The dream gig for the punk cover group Me First and the Gimme Gimmes went in the opposite direction and landed just shy of recreating the infamous Disco Demolition Night of 1979 at Comiskey Park, which ended in a riot. Both events, however, involved explosions and a major league ballpark.
Spike Slawson, the lead singer for the group — which is on a tour that stops on Thursday at Dallas’ Amplified Live — recalls the group’s 2006 performance of signature pop covers of Neil Diamond standards in PNC Park. The group followed the Pittsburgh Pirates’ big win against the Houston Astros on Fireworks Night to a crowd of 32,000 fans who clearly didn’t understand the comic sensibilities of Me First and the Gimme Gimmes, who bestow the full punk treatment on pop classics by Neil Diamond and Led Zeppelin.
The concert had a bit that had some of the Pirates’ star players telling the crowd what songs they were into, and the band would then play a punk cover of it. All that was breaking the silence of the confused crowd were the explosions from the fireworks that punctuated each moment of pure tension.
“We do ‘Sweet Caroline’ and unbeknownst to us, that was the fight song for the Boston Red Sox,” Slawson says. “Then the booing started in one corner of the stadium. I looked at the drummer [Dave Raun] and he said in a panic, ‘Are they booing, man?’ I said, ‘Yeah, I think they are’ and I looked at [bassist Fat Mike] and he had this manic look on his face like, ‘Yeah. It’s great, isn’t it?'”
The group had to stay in the stadium for hours to make sure that all the fans had left. The following day, they made the front page of the Pittsburgh Post-Gazette under the headline “Band strikes out with Pirates fans.” They were supposed to play two more shows, but their manager texted “Were fired,” a moment Slawson says he remembers because he left out the apostrophe.
One band’s hell gig is another band’s epic war story, and it’s actually the perfect performance for a group like Me First and the Gimme Gimmes. They know their role and they play it well. The crowds that are in on the joke love them for it.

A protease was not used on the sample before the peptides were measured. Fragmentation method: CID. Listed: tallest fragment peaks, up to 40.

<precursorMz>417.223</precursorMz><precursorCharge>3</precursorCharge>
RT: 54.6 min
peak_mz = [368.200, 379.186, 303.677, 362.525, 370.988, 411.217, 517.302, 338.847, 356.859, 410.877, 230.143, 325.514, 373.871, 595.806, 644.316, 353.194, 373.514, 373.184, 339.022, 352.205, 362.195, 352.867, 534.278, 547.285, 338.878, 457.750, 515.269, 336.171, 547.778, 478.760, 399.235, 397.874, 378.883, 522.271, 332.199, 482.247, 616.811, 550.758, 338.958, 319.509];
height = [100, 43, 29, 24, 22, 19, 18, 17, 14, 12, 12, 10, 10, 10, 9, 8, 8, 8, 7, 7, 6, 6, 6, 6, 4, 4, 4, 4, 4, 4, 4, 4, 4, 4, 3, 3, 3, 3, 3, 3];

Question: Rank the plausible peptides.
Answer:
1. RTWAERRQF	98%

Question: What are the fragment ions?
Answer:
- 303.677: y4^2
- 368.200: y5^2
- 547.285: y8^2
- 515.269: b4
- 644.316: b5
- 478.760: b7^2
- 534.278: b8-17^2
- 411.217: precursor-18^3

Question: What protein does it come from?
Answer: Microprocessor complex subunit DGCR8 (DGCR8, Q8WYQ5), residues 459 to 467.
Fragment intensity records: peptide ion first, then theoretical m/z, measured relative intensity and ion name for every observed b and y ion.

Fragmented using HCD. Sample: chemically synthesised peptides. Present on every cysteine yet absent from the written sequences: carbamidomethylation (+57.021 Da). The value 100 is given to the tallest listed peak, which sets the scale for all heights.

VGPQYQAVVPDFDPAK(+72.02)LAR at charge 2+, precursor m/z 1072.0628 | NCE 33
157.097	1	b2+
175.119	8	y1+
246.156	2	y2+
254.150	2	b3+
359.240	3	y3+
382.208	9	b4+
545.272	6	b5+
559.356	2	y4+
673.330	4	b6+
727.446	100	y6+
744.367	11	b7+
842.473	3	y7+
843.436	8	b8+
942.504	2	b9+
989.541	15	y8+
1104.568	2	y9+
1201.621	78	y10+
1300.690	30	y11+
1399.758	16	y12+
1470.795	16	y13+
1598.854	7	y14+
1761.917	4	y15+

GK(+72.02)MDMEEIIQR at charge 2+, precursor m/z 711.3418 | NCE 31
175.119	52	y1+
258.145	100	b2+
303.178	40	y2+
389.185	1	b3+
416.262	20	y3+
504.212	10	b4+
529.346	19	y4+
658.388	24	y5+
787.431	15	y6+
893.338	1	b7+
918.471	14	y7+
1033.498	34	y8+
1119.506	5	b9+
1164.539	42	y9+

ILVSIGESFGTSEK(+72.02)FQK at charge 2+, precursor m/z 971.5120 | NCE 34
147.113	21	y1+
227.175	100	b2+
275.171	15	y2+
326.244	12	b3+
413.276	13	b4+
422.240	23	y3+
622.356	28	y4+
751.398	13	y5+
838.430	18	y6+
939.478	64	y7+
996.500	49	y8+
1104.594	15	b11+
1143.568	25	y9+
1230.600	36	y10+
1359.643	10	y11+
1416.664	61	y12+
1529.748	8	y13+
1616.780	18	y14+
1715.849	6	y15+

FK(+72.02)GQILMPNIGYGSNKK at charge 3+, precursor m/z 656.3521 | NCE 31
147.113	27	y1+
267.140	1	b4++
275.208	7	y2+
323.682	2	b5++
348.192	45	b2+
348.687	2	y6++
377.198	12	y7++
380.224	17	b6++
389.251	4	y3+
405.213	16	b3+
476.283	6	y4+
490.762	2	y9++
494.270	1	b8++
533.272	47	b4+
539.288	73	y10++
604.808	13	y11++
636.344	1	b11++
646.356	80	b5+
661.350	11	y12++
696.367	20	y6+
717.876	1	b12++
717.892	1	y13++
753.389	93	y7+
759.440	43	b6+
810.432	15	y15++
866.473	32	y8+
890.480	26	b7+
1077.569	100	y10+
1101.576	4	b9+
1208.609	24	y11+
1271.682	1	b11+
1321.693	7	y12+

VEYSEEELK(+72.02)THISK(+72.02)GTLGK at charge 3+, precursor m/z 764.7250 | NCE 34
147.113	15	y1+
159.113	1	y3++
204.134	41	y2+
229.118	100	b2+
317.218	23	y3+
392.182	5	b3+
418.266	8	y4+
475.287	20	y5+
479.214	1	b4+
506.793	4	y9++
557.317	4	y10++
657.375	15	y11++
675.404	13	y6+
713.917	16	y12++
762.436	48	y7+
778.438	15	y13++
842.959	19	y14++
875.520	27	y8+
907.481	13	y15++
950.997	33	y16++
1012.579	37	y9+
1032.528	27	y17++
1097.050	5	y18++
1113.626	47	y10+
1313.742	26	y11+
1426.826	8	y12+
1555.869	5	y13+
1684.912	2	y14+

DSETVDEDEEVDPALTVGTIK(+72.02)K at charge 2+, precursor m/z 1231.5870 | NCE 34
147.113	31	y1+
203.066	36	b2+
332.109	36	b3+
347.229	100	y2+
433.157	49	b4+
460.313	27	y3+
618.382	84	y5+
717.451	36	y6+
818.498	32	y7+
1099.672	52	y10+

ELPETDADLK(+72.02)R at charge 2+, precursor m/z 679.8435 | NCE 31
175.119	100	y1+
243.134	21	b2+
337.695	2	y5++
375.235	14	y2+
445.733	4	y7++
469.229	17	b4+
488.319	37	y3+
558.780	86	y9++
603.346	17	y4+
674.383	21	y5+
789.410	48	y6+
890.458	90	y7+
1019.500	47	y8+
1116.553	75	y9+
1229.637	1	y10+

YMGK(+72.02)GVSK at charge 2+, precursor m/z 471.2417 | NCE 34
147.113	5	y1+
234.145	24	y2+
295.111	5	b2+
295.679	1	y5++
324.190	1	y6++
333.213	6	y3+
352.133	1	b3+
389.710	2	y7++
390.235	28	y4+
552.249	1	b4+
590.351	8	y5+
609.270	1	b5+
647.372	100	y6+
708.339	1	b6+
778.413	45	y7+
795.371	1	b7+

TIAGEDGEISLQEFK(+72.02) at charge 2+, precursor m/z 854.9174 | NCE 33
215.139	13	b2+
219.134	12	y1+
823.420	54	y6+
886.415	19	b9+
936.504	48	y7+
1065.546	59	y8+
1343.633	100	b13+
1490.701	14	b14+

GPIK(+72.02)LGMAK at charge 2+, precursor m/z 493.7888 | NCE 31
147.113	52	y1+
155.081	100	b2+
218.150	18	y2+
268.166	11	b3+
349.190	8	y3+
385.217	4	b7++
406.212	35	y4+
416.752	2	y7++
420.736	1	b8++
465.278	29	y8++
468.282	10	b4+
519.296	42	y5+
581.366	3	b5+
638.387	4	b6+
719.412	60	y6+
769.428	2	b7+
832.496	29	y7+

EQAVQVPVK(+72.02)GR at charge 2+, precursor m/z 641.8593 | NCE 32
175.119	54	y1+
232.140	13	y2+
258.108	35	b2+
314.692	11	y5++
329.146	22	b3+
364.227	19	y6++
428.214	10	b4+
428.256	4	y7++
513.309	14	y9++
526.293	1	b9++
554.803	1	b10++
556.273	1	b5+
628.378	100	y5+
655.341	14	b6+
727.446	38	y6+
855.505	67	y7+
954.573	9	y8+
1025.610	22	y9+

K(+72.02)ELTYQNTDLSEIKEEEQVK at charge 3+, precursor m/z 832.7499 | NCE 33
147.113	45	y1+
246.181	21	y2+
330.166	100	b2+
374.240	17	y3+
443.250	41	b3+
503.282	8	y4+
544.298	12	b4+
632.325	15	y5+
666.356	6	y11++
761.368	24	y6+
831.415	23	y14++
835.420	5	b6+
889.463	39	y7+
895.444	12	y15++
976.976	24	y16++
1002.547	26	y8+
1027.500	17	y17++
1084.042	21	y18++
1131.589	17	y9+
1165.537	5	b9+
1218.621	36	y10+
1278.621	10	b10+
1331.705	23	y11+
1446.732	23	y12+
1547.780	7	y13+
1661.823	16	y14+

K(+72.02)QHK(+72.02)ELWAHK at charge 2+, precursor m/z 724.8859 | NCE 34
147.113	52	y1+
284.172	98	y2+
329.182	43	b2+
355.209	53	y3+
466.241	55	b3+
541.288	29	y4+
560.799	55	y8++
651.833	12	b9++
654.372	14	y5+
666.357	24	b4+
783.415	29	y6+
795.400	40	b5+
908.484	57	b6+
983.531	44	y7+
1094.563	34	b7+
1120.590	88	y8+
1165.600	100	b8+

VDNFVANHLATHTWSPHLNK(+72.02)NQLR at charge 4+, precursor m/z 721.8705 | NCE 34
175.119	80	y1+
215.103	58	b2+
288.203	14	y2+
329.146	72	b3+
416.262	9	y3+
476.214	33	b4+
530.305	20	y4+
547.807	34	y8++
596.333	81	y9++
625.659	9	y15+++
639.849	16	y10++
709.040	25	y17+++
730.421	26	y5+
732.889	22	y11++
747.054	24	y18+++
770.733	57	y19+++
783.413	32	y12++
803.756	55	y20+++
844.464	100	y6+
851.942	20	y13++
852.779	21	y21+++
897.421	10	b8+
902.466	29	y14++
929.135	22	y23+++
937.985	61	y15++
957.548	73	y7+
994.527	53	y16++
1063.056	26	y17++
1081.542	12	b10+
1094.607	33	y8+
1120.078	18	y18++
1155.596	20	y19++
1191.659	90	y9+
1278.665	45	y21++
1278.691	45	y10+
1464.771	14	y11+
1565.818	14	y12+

“Comedy is always built on tension and awkward — at least when people are doing it right,” Slawson says. “Even on a bill that we’re headlining but certainly on a bill where we’re supporting Flogging Molly or Violent Femmes, we were the heels of the bill. We figured that out pretty fast and we reveled in it.”
The group started almost 30 years ago in San Francisco and has grown into one of the greatest punk supergroups ever. The long list of players have come from groups like NOFX, Lagwagon, Social Distortion, Bad Religion and The Damned. They’ve even got CJ Ramone from the actual goddamn Ramones.
The first of many incarnations of Me First and the Gimme Gimmes started by re-punking AM rock hits by the likes of Barry Manilow, Neil Diamond and John Denver. These songs would form the group’s first album Have a Ball.
“I don’t care for a lot of that kind of music,” Slawson says. “The original source material, I did not like. I think that had a lot to do with the success of those songs. I wasn’t trying to do justice to them. I was trying to change them into something I like.”
The band’s popularity pushed members to explore punk sounds in other genres, leading to themed albums like the R&B tunes in Take a Break, Broadway show tunes with Are a Drag and country classics in (wait for it) Love Their Country.
The album covers and the tours that followed display the group in appropriate band garb for each album’s themes. Me First and the Gimme Gimmes’ Are We Not Men? We Are Diva! explored the punk side of diva hits by the likes of Whitney Houston and Madonna and put Slawson on the cover in a red, glittery dress that showed off just the right amount of leg to help land the joke.
The group’s current uniform consists of gold sheen shirts, ties and slacks designed by Slawson’s wife. He describes the garb as “German schlager” or “American schlager because I respect Germans’ contributions to the trash cannon but no one can do it like Americans.”
“I don’t care where you’re at,” Slawson says. “If you’re playing on a floor in someone’s basement, it’s still a premium art. It’s supposed to be a show. It’s supposed to be entertaining in a visual way.”
Part of the reason the band’s jokey pathos works so well is because the sound they produce is pretty damn good. Even if they are performing songs that no punk head would dare admit to liking in its incubator form, Me First and the Gimme Gimmes do it the fullest of their musical ability.
Anyone who can make a crowd jump and slamdance to Manilow’s “Mandy” is doing something right, and Slawson says he still gets a jolt out of watching it.
“I love it,” he says. “There’s humor in it when it doesn’t appear to be. Singing and performing the songs earnestly, there’s humor in that, too, and I would argue that honors whatever so-called punk spirit more so than the middle-class white dude in board shorts complaining about shit that doesn’t really affect them.”